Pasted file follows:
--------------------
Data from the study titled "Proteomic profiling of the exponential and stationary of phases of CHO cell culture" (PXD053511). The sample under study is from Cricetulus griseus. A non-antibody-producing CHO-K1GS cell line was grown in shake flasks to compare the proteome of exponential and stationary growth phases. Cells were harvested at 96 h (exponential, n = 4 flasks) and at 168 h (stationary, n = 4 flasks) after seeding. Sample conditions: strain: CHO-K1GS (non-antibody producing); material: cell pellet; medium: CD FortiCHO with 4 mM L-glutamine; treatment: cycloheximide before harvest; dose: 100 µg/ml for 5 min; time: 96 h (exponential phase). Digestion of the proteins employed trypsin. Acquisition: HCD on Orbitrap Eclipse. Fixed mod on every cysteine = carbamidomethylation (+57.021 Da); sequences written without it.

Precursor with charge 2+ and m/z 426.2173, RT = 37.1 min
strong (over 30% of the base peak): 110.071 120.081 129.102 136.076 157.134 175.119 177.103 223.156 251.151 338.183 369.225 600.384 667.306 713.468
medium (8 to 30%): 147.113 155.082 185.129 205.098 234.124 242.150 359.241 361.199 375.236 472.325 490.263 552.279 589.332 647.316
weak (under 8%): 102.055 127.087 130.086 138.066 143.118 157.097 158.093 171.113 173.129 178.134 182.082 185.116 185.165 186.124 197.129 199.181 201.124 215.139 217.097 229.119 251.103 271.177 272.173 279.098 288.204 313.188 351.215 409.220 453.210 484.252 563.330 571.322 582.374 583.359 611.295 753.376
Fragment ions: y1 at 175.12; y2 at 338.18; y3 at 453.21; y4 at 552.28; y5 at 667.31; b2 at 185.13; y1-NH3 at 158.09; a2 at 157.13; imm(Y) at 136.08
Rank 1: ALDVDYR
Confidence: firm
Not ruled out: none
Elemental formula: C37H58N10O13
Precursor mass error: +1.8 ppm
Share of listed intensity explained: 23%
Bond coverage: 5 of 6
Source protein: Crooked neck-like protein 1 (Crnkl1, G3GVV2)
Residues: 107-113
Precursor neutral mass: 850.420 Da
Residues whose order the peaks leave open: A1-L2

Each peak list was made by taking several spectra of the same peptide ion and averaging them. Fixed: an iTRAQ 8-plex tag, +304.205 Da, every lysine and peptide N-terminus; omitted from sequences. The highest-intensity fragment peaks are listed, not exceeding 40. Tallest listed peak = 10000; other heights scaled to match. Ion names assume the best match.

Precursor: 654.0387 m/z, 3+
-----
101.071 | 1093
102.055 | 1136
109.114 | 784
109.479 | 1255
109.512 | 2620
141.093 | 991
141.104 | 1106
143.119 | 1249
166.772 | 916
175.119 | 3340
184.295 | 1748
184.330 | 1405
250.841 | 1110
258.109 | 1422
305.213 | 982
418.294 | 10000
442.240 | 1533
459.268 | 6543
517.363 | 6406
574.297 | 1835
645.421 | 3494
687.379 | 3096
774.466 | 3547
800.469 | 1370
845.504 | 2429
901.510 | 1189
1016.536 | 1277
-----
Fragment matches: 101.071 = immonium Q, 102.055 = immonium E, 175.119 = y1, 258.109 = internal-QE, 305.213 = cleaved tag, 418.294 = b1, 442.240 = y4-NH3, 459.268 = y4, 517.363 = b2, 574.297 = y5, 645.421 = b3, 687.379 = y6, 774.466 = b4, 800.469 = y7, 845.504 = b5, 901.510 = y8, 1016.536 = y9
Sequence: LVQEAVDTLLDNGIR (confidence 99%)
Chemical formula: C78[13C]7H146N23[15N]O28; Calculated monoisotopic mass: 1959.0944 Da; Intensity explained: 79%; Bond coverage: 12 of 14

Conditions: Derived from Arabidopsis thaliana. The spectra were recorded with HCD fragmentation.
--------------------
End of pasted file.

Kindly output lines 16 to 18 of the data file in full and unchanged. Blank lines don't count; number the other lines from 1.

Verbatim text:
Precursor neutral mass: 850.420 Da
Residues whose order the peaks leave open: A1-L2

Each peak list was made by taking several spectra of the same peptide ion and averaging them. Fixed: an iTRAQ 8-plex tag, +304.205 Da, every lysine and peptide N-terminus; omitted from sequences. The highest-intensity fragment peaks are listed, not exceeding 40. Tallest listed peak = 10000; other heights scaled to match. Ion names assume the best match.